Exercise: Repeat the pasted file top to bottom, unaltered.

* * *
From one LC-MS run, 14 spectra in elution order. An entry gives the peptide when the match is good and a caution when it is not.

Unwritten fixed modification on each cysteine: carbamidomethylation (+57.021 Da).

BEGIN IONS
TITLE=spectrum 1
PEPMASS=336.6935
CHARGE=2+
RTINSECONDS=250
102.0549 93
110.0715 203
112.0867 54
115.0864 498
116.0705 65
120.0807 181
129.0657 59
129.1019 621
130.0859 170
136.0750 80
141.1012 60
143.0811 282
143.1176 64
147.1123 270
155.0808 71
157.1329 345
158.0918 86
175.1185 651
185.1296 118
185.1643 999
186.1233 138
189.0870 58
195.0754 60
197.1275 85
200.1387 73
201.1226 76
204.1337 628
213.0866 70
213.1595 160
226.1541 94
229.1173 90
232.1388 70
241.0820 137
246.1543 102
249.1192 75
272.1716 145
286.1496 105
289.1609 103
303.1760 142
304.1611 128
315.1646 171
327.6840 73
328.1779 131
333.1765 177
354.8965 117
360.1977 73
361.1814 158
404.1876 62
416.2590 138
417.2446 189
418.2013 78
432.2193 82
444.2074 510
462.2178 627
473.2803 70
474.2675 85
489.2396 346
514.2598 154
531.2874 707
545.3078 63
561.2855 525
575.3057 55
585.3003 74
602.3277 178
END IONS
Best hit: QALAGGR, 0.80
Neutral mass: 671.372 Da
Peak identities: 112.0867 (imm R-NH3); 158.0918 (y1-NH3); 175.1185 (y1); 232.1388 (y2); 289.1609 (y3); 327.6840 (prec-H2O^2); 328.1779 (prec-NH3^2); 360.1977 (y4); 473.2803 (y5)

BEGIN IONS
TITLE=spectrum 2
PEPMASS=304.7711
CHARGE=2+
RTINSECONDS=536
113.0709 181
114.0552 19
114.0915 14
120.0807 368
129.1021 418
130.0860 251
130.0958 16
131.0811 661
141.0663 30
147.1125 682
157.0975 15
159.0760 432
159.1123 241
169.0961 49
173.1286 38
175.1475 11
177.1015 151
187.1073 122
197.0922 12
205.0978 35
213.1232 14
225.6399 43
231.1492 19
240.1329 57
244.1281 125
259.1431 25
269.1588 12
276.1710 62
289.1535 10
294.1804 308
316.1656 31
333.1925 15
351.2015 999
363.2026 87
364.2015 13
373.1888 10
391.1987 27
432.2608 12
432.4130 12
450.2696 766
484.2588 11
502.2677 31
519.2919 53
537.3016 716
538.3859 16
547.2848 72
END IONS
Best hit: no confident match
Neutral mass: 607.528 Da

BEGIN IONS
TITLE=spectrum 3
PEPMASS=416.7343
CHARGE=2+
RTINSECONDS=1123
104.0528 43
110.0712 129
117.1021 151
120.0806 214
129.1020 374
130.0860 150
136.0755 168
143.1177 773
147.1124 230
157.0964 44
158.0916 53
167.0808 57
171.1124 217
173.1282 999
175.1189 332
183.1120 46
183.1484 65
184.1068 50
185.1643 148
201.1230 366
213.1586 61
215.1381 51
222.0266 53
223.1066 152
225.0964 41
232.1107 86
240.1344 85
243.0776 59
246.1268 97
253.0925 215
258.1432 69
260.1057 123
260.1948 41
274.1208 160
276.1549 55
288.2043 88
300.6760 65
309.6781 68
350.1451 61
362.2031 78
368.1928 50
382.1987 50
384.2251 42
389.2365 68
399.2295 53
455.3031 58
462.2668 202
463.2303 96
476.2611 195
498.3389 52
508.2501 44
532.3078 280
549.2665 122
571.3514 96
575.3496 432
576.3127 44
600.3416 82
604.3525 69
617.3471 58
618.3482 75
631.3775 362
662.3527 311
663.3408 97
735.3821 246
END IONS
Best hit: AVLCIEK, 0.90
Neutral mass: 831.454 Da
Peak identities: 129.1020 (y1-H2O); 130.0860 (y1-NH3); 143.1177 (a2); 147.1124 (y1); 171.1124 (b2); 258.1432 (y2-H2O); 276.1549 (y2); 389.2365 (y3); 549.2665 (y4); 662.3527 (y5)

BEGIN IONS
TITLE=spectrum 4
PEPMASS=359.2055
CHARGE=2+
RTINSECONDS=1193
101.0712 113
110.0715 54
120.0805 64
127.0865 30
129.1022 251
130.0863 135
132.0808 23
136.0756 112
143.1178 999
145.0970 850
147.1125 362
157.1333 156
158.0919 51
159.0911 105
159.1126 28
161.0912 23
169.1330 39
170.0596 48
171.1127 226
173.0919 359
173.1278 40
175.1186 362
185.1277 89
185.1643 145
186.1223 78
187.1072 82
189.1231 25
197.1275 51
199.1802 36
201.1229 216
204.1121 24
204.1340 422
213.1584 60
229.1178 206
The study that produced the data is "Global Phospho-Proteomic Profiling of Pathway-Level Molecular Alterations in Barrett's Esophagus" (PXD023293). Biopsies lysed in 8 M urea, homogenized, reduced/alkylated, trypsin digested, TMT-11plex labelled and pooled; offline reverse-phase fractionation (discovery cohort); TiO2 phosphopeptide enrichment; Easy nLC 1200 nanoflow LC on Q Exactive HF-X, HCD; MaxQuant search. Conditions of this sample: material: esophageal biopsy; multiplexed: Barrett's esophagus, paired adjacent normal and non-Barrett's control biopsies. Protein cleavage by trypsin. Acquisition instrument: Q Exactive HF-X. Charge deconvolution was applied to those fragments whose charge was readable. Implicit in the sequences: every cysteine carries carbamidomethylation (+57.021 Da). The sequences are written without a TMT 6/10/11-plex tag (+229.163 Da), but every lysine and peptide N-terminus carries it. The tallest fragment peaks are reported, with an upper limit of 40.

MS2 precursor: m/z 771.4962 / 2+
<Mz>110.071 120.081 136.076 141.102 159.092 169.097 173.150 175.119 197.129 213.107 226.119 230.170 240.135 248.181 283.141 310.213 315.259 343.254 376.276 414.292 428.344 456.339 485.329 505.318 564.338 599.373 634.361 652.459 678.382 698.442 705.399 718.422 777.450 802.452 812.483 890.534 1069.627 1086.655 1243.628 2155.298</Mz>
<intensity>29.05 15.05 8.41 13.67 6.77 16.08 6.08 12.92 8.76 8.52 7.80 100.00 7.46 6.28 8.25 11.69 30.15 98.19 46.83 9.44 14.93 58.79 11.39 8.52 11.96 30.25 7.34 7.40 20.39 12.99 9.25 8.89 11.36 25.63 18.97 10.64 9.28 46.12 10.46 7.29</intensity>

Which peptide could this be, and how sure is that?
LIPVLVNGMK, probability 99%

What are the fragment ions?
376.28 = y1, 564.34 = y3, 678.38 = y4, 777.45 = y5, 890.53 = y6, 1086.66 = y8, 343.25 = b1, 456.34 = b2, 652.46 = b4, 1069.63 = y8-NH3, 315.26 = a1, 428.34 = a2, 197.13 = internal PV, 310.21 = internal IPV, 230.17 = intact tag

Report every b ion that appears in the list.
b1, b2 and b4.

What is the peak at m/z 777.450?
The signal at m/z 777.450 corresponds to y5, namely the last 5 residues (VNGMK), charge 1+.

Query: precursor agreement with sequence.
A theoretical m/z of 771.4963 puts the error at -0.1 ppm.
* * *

From one LC-MS run, 14 spectra in elution order. An entry gives the peptide when the match is good and a caution when it is not.

Unwritten fixed modification on each cysteine: carbamidomethylation (+57.021 Da).

BEGIN IONS
TITLE=spectrum 1
PEPMASS=336.6935
CHARGE=2+
RTINSECONDS=250
102.0549 93
110.0715 203
112.0867 54
115.0864 498
116.0705 65
120.0807 181
129.0657 59
129.1019 621
130.0859 170
136.0750 80
141.1012 60
143.0811 282
143.1176 64
147.1123 270
155.0808 71
157.1329 345
158.0918 86
175.1185 651
185.1296 118
185.1643 999
186.1233 138
189.0870 58
195.0754 60
197.1275 85
200.1387 73
201.1226 76
204.1337 628
213.0866 70
213.1595 160
226.1541 94
229.1173 90
232.1388 70
241.0820 137
246.1543 102
249.1192 75
272.1716 145
286.1496 105
289.1609 103
303.1760 142
304.1611 128
315.1646 171
327.6840 73
328.1779 131
333.1765 177
354.8965 117
360.1977 73
361.1814 158
404.1876 62
416.2590 138
417.2446 189
418.2013 78
432.2193 82
444.2074 510
462.2178 627
473.2803 70
474.2675 85
489.2396 346
514.2598 154
531.2874 707
545.3078 63
561.2855 525
575.3057 55
585.3003 74
602.3277 178
END IONS
Best hit: QALAGGR, 0.80
Neutral mass: 671.372 Da
Peak identities: 112.0867 (imm R-NH3); 158.0918 (y1-NH3); 175.1185 (y1); 232.1388 (y2); 289.1609 (y3); 327.6840 (prec-H2O^2); 328.1779 (prec-NH3^2); 360.1977 (y4); 473.2803 (y5)

BEGIN IONS
TITLE=spectrum 2
PEPMASS=304.7711
CHARGE=2+
RTINSECONDS=536
113.0709 181
114.0552 19
114.0915 14
120.0807 368
129.1021 418
130.0860 251
130.0958 16
131.0811 661
141.0663 30
147.1125 682
157.0975 15
159.0760 432
159.1123 241
169.0961 49
173.1286 38
175.1475 11
177.1015 151
187.1073 122
197.0922 12
205.0978 35
213.1232 14
225.6399 43
231.1492 19
240.1329 57
244.1281 125
259.1431 25
269.1588 12
276.1710 62
289.1535 10
294.1804 308
316.1656 31
333.1925 15
351.2015 999
363.2026 87
364.2015 13
373.1888 10
391.1987 27
432.2608 12
432.4130 12
450.2696 766
484.2588 11
502.2677 31
519.2919 53
537.3016 716
538.3859 16
547.2848 72
END IONS
Best hit: no confident match
Neutral mass: 607.528 Da

BEGIN IONS
TITLE=spectrum 3
PEPMASS=416.7343
CHARGE=2+
RTINSECONDS=1123
104.0528 43
110.0712 129
117.1021 151
120.0806 214
129.1020 374
130.0860 150
136.0755 168
143.1177 773
147.1124 230
157.0964 44
158.0916 53
167.0808 57
171.1124 217
173.1282 999
175.1189 332
183.1120 46
183.1484 65
184.1068 50
185.1643 148
201.1230 366
213.1586 61
215.1381 51
222.0266 53
223.1066 152
225.0964 41
232.1107 86
240.1344 85
243.0776 59
246.1268 97
253.0925 215
258.1432 69
260.1057 123
260.1948 41
274.1208 160
276.1549 55
288.2043 88
300.6760 65
309.6781 68
350.1451 61
362.2031 78
368.1928 50
382.1987 50
384.2251 42
389.2365 68
399.2295 53
455.3031 58
462.2668 202
463.2303 96
476.2611 195
498.3389 52
508.2501 44
532.3078 280
549.2665 122
571.3514 96
575.3496 432
576.3127 44
600.3416 82
604.3525 69
617.3471 58
618.3482 75
631.3775 362
662.3527 311
663.3408 97
735.3821 246
END IONS
Best hit: AVLCIEK, 0.90
Neutral mass: 831.454 Da
Peak identities: 129.1020 (y1-H2O); 130.0860 (y1-NH3); 143.1177 (a2); 147.1124 (y1); 171.1124 (b2); 258.1432 (y2-H2O); 276.1549 (y2); 389.2365 (y3); 549.2665 (y4); 662.3527 (y5)

BEGIN IONS
TITLE=spectrum 4
PEPMASS=359.2055
CHARGE=2+
RTINSECONDS=1193
101.0712 113
110.0715 54
120.0805 64
127.0865 30
129.1022 251
130.0863 135
132.0808 23
136.0756 112
143.1178 999
145.0970 850
147.1125 362
157.1333 156
158.0919 51
159.0911 105
159.1126 28
161.0912 23
169.1330 39
170.0596 48
171.1127 226
173.0919 359
173.1278 40
175.1186 362
185.1277 89
185.1643 145
186.1223 78
187.1072 82
189.1231 25
197.1275 51
199.1802 36
201.1229 216
204.1121 24
204.1340 422
213.1584 60
229.1178 206
The study that produced the data is "Global Phospho-Proteomic Profiling of Pathway-Level Molecular Alterations in Barrett's Esophagus" (PXD023293). Biopsies lysed in 8 M urea, homogenized, reduced/alkylated, trypsin digested, TMT-11plex labelled and pooled; offline reverse-phase fractionation (discovery cohort); TiO2 phosphopeptide enrichment; Easy nLC 1200 nanoflow LC on Q Exactive HF-X, HCD; MaxQuant search. Conditions of this sample: material: esophageal biopsy; multiplexed: Barrett's esophagus, paired adjacent normal and non-Barrett's control biopsies. Protein cleavage by trypsin. Acquisition instrument: Q Exactive HF-X. Charge deconvolution was applied to those fragments whose charge was readable. Implicit in the sequences: every cysteine carries carbamidomethylation (+57.021 Da). The sequences are written without a TMT 6/10/11-plex tag (+229.163 Da), but every lysine and peptide N-terminus carries it. The tallest fragment peaks are reported, with an upper limit of 40.

MS2 precursor: m/z 771.4962 / 2+
<Mz>110.071 120.081 136.076 141.102 159.092 169.097 173.150 175.119 197.129 213.107 226.119 230.170 240.135 248.181 283.141 310.213 315.259 343.254 376.276 414.292 428.344 456.339 485.329 505.318 564.338 599.373 634.361 652.459 678.382 698.442 705.399 718.422 777.450 802.452 812.483 890.534 1069.627 1086.655 1243.628 2155.298</Mz>
<intensity>29.05 15.05 8.41 13.67 6.77 16.08 6.08 12.92 8.76 8.52 7.80 100.00 7.46 6.28 8.25 11.69 30.15 98.19 46.83 9.44 14.93 58.79 11.39 8.52 11.96 30.25 7.34 7.40 20.39 12.99 9.25 8.89 11.36 25.63 18.97 10.64 9.28 46.12 10.46 7.29</intensity>

Which peptide could this be, and how sure is that?
LIPVLVNGMK, probability 99%

What are the fragment ions?
376.28 = y1, 564.34 = y3, 678.38 = y4, 777.45 = y5, 890.53 = y6, 1086.66 = y8, 343.25 = b1, 456.34 = b2, 652.46 = b4, 1069.63 = y8-NH3, 315.26 = a1, 428.34 = a2, 197.13 = internal PV, 310.21 = internal IPV, 230.17 = intact tag

Report every b ion that appears in the list.
b1, b2 and b4.

What is the peak at m/z 777.450?
The signal at m/z 777.450 corresponds to y5, namely the last 5 residues (VNGMK), charge 1+.

Query: precursor agreement with sequence.
A theoretical m/z of 771.4963 puts the error at -0.1 ppm.